Finding the time to actually build the sets is quite difficult. Their ideal scenario, depending on the size of the set, is to be able to set aside a weekend, or a couple of days over a holiday, to be dedicated ‘build it’ days. Most sets, around the 1000 brick size, take about 4-5 hours. Anything above 2000 bricks takes about 2-3 sessions over several days. They have an unspoken ritual that just sort of falls into place as they go, without much discussion. On goes the kettle, as everything is always better with a cup of your favourite brew. Sometimes they even have a biscuit, but that leads to the potential problem of eating a lego piece and trying to attach a piece of biscuit to the model. Next up, choose the appropriate background soundtrack or movie to set the right atmosphere. For the smaller sets one of them will ‘find’ whilst the other ‘builds’. If it’s a larger model, they will both work together to do some preparatory work. First, check the box contents; are all present and correct? Then, lay out the parts according to build order as indicated by the manual (if present). Probably time for another cuppa by now. Mentally prepped, organised and refreshed, it’s all system go.
But they’re not short of offers from friends to help build models and have had one or two lego parties for special occasions. To celebrate Kat’s 30th birthday, Kat and Craig, with assistance from Craig’s best friend, built the famous ‘Death Star’ model over three days after Christmas. The total number of sets that they’ve collected so far has now reached 105, comprising just over 70,000 bricks, with only 20 of the sets actually having been built. Kat and Craig always build from new. The original plan was to save the model building for holidays and special occasions. They have since realised that, if they stuck to this rule, it would take them over thirty years to complete just the models that they have now! A way to go yet then.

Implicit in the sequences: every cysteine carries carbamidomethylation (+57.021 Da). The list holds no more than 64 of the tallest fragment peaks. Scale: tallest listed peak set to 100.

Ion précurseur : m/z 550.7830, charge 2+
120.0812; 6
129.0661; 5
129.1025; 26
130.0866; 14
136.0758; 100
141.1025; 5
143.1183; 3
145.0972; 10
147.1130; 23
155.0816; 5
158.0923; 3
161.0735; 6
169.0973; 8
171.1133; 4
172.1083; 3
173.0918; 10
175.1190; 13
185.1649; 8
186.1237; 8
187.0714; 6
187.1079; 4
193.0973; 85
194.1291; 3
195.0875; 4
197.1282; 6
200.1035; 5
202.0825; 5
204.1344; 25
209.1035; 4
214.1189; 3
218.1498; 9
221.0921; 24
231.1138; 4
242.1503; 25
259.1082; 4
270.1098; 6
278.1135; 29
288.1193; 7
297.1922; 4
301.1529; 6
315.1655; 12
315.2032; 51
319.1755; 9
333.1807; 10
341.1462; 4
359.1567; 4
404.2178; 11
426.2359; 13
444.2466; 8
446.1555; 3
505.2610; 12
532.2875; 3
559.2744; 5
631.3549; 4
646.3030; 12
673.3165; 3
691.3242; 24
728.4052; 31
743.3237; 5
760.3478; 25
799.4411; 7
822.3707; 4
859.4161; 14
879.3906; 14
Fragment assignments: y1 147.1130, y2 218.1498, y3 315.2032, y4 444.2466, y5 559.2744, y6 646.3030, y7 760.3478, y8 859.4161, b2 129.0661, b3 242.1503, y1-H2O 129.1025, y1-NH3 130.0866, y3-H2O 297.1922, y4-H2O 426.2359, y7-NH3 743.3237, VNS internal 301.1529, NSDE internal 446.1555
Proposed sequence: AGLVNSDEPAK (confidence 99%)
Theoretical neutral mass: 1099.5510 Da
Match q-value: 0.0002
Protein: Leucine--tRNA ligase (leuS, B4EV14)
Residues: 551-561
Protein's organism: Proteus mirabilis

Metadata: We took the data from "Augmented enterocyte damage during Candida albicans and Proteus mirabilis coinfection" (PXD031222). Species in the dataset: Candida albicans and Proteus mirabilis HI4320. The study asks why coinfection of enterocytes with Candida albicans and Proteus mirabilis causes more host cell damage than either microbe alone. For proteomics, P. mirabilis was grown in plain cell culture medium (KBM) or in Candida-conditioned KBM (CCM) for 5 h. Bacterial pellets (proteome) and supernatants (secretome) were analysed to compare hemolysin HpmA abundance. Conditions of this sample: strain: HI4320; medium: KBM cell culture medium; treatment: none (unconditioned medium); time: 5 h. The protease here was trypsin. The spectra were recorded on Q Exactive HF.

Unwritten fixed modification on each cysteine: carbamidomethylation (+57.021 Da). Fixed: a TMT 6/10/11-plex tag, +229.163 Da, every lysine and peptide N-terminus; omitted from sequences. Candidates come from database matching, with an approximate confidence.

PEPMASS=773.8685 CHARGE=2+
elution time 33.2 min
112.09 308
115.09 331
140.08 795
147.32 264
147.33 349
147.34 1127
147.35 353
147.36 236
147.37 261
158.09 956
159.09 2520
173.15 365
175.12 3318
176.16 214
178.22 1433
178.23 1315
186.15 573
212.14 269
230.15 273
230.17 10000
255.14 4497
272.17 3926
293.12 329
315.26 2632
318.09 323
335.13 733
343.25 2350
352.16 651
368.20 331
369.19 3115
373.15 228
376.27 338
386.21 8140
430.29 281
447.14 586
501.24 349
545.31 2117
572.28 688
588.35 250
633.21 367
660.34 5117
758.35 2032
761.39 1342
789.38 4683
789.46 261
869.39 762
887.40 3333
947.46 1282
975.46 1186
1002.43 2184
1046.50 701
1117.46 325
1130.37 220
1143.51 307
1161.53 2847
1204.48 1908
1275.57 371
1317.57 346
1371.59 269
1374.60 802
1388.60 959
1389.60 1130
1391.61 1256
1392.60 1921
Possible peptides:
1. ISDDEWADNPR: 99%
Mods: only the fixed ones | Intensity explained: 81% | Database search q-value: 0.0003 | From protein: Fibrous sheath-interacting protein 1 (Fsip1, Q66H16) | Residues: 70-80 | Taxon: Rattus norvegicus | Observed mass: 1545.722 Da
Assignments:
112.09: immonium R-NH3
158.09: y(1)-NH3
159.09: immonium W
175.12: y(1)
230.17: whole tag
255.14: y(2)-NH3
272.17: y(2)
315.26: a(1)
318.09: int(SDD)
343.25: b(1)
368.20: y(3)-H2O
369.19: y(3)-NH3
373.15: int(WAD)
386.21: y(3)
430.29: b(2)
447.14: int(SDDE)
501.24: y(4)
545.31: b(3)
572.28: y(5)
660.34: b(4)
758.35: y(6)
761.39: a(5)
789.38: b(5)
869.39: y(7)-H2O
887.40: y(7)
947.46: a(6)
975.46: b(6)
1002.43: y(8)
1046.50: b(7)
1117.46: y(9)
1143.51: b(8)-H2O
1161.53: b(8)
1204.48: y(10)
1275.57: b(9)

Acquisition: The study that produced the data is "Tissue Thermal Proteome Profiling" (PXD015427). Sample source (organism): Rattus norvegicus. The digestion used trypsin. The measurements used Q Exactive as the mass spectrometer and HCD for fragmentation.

So what’s left? The main room in the house, set aside for all things gaming and cinema, is rapidly filling up. Many of the larger models are dotted around the house. The home office, lounge and various nooks and crannies are all home to completed models. They have a large eaves cupboard to store the unopened, unbuilt models. They’ve already moved once with the entire collection and would not relish it a second time. In an ideal world, Craig would like to have a dedicated space exclusively for displaying their prized collection. Kat would love to have somewhere to be able to set up the models to recreate movie scenes. Maybe a loft conversion is on the cards? But that’s not the end of it; Craig has literary aspirations. He’s reading his way through the book collection at the moment, not only enjoying them, but brushing up on the expanded universe and, more importantly, researching what kind of areas have not already been covered. Ideally, he would like to write his own book. With his depth of knowledge and attention to detail, he’s better placed than most to know what is required. Better mark it in your diaries (or if you’re Kat and Craig, it’s actually a Lego advent calendar.)
Watch this space [pun intended]